The amplitude of each ROI was calculated as the simple sum of all signal amplitudes (obtained from spectral deconvolution) assigned to that ROI. From this information, a “feature matrix” can be constructed of a 2D nr × ns matrix where nr is the number of regions of interest and ns is the number of spectra.

ROI normalization

After generation of the feature matrix, which can be imported into any standard spreadsheet program (csv file format), the value of each ROI amplitude (i.e., the sum of amplitudes of all signals located within the region of interest) was normalized by a value L representing lignin content in the spectrum. The value L is the weighted sum of integrals of the following ROI amplitudes:

L = S 2 / 6 + S ' 2 / 6 + 2 G 2 + 2 G 2 ' + H 2 / 6 (1)

Where [S2/6], [S'2/6], [G2], [G'2], [H2/6] represent the ROI amplitudes in regions corresponding to the S (syringyl), G (guaiacyl), and H (p-hydroxyphenyl) lignin types [See also Figure 1A]. The coefficients are derived from the relative ratio of proton/carbon pairs assigned to the spectral regions. This normalization step produces a meaningful metric (i.e., as a fraction of lignin content in the sample) for reporting the amplitudes of cell wall components. The normalization operation was performed within a spreadsheet program (Microsoft Excel).

For spectra in which an internal standard (e.g., DSS or formate) is present at a fixed concentration (not shown here), the software also supports normalization by the intensity of the ROI associated with the internal standard.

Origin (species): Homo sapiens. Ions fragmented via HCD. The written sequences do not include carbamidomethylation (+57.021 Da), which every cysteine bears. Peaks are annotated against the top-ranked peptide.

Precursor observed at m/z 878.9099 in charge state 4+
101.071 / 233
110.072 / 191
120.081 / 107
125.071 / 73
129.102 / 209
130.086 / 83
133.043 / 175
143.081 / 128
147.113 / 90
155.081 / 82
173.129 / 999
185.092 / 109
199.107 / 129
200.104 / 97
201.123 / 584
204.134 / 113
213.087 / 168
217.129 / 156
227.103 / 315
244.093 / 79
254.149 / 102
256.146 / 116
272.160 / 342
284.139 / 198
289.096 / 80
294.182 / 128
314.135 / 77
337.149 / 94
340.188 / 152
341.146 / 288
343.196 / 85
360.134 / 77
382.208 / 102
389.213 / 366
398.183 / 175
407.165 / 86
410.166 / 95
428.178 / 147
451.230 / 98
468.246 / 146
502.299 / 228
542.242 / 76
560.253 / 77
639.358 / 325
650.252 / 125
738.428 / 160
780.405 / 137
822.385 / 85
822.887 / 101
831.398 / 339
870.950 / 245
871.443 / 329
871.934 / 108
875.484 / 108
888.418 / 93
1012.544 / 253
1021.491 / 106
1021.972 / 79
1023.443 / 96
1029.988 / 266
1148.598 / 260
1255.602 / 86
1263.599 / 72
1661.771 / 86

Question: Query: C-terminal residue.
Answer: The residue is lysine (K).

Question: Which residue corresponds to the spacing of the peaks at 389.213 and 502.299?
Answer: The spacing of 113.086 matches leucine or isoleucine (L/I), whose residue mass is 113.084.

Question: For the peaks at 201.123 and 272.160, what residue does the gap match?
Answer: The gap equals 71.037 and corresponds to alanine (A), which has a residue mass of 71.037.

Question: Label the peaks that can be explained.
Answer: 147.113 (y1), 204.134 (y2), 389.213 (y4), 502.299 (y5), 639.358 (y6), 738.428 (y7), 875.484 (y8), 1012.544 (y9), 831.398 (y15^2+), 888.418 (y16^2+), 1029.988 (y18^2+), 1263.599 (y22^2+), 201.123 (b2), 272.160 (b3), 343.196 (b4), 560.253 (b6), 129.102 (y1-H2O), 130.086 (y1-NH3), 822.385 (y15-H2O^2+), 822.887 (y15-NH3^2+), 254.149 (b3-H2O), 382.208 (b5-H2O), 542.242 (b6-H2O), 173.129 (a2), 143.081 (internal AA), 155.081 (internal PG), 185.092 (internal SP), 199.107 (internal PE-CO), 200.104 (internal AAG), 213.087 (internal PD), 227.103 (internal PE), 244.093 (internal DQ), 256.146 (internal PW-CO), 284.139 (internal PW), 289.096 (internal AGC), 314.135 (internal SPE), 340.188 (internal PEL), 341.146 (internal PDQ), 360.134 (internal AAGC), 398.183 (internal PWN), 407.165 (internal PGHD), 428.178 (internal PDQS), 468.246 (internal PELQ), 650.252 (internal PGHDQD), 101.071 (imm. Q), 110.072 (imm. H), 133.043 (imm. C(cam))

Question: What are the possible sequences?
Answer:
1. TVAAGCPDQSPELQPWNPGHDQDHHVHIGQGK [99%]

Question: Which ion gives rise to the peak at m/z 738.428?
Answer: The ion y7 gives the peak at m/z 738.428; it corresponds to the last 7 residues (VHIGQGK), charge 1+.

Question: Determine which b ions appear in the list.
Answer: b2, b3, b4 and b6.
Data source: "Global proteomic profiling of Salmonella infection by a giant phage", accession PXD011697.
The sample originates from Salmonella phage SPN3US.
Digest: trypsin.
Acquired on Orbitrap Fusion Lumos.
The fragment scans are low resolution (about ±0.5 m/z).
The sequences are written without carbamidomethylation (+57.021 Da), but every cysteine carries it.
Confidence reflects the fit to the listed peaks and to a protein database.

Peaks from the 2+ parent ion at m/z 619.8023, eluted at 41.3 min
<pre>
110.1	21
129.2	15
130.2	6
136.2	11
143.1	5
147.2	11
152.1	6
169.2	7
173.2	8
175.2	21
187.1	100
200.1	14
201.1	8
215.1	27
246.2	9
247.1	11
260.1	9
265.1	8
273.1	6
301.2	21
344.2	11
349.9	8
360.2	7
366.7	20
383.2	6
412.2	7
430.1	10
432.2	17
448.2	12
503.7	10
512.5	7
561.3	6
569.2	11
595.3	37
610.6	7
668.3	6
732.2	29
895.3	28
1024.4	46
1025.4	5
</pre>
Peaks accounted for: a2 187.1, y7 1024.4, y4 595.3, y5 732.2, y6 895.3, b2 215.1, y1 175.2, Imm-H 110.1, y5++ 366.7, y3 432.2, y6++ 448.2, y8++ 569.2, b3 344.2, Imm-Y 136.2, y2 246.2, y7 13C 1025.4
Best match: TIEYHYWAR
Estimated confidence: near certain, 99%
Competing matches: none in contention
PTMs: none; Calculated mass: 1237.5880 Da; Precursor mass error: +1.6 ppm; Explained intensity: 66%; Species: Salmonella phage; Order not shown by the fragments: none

Statistical data analysis

Differences in ROI amplitudes between Arabidopsis mutant lines and a wild type were analyzed with analysis of variance using the glm procedure of the SAS/STAT software, Version 9.3 of the SAS System for windows. Copyright © 2011, SAS Institute Inc., Cary, NC, USA. P-values were adjusted for multiple testing using the Dunnett approach. All reported significant differences are at the overall α level of 0.05.

Data visualization

All of the contour plots contained in the figures here were rendered by Newton and exported in the vector-based format of encapsulated postscript (EPS). Annotations were added using Adobe Illustrator. Bar charts and similar graphics comparing ROI amplitudes were produced by Microsoft Excel and SAS.

Software availability

The software application can be downloaded and run from instructions found at http://newton.nmrfam.wisc.edu/ webcite. The host machine must have an installed version of the Java Runtime Environment (JRE) v1.6+ to run the application; Microsoft Windows, Apple MacOS, and various Linux implementations are all supported.

Results and discussion

Region of interest specification